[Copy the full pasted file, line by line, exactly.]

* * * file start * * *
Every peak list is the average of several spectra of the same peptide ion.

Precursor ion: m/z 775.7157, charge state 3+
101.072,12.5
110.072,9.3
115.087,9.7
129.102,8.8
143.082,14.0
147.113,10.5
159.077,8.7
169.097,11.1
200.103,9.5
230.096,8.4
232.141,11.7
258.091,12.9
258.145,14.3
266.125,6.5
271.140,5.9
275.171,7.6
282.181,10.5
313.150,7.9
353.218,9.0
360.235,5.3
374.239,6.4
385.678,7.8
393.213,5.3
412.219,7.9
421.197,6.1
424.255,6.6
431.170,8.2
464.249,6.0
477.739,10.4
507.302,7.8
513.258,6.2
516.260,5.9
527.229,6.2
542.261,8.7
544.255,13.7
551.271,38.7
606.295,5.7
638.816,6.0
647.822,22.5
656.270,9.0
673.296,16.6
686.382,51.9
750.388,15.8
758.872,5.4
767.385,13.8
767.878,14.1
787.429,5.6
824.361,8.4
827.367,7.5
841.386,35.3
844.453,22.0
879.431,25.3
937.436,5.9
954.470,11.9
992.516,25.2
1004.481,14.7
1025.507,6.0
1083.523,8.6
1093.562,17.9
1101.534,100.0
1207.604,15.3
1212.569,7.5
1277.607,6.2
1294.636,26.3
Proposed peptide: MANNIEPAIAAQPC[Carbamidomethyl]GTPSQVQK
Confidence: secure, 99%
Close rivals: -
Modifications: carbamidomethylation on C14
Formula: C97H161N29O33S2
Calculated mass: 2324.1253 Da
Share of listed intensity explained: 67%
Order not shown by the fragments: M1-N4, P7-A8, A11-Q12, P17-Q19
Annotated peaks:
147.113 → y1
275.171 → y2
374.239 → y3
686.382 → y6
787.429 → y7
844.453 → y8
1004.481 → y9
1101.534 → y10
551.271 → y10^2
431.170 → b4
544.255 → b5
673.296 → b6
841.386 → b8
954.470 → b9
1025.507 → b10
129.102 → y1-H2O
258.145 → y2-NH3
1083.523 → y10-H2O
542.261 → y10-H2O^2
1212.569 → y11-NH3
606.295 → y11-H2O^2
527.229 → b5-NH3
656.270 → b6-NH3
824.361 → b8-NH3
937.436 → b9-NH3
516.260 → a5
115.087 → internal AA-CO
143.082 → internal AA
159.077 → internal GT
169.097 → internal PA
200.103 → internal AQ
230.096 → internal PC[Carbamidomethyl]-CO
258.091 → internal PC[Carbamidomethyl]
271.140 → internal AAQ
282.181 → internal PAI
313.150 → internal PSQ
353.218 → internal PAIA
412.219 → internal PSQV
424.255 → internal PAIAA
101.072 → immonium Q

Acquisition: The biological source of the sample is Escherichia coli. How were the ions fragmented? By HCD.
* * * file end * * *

Every peak list is the average of several spectra of the same peptide ion.

Precursor ion: m/z 775.7157, charge state 3+
101.072,12.5
110.072,9.3
115.087,9.7
129.102,8.8
143.082,14.0
147.113,10.5
159.077,8.7
169.097,11.1
200.103,9.5
230.096,8.4
232.141,11.7
258.091,12.9
258.145,14.3
266.125,6.5
271.140,5.9
275.171,7.6
282.181,10.5
313.150,7.9
353.218,9.0
360.235,5.3
374.239,6.4
385.678,7.8
393.213,5.3
412.219,7.9
421.197,6.1
424.255,6.6
431.170,8.2
464.249,6.0
477.739,10.4
507.302,7.8
513.258,6.2
516.260,5.9
527.229,6.2
542.261,8.7
544.255,13.7
551.271,38.7
606.295,5.7
638.816,6.0
647.822,22.5
656.270,9.0
673.296,16.6
686.382,51.9
750.388,15.8
758.872,5.4
767.385,13.8
767.878,14.1
787.429,5.6
824.361,8.4
827.367,7.5
841.386,35.3
844.453,22.0
879.431,25.3
937.436,5.9
954.470,11.9
992.516,25.2
1004.481,14.7
1025.507,6.0
1083.523,8.6
1093.562,17.9
1101.534,100.0
1207.604,15.3
1212.569,7.5
1277.607,6.2
1294.636,26.3
Proposed peptide: MANNIEPAIAAQPC[Carbamidomethyl]GTPSQVQK
Confidence: secure, 99%
Close rivals: -
Modifications: carbamidomethylation on C14
Formula: C97H161N29O33S2
Calculated mass: 2324.1253 Da
Share of listed intensity explained: 67%
Order not shown by the fragments: M1-N4, P7-A8, A11-Q12, P17-Q19
Annotated peaks:
147.113 → y1
275.171 → y2
374.239 → y3
686.382 → y6
787.429 → y7
844.453 → y8
1004.481 → y9
1101.534 → y10
551.271 → y10^2
431.170 → b4
544.255 → b5
673.296 → b6
841.386 → b8
954.470 → b9
1025.507 → b10
129.102 → y1-H2O
258.145 → y2-NH3
1083.523 → y10-H2O
542.261 → y10-H2O^2
1212.569 → y11-NH3
606.295 → y11-H2O^2
527.229 → b5-NH3
656.270 → b6-NH3
824.361 → b8-NH3
937.436 → b9-NH3
516.260 → a5
115.087 → internal AA-CO
143.082 → internal AA
159.077 → internal GT
169.097 → internal PA
200.103 → internal AQ
230.096 → internal PC[Carbamidomethyl]-CO
258.091 → internal PC[Carbamidomethyl]
271.140 → internal AAQ
282.181 → internal PAI
313.150 → internal PSQ
353.218 → internal PAIA
412.219 → internal PSQV
424.255 → internal PAIAA
101.072 → immonium Q

Acquisition: The biological source of the sample is Escherichia coli. How were the ions fragmented? By HCD.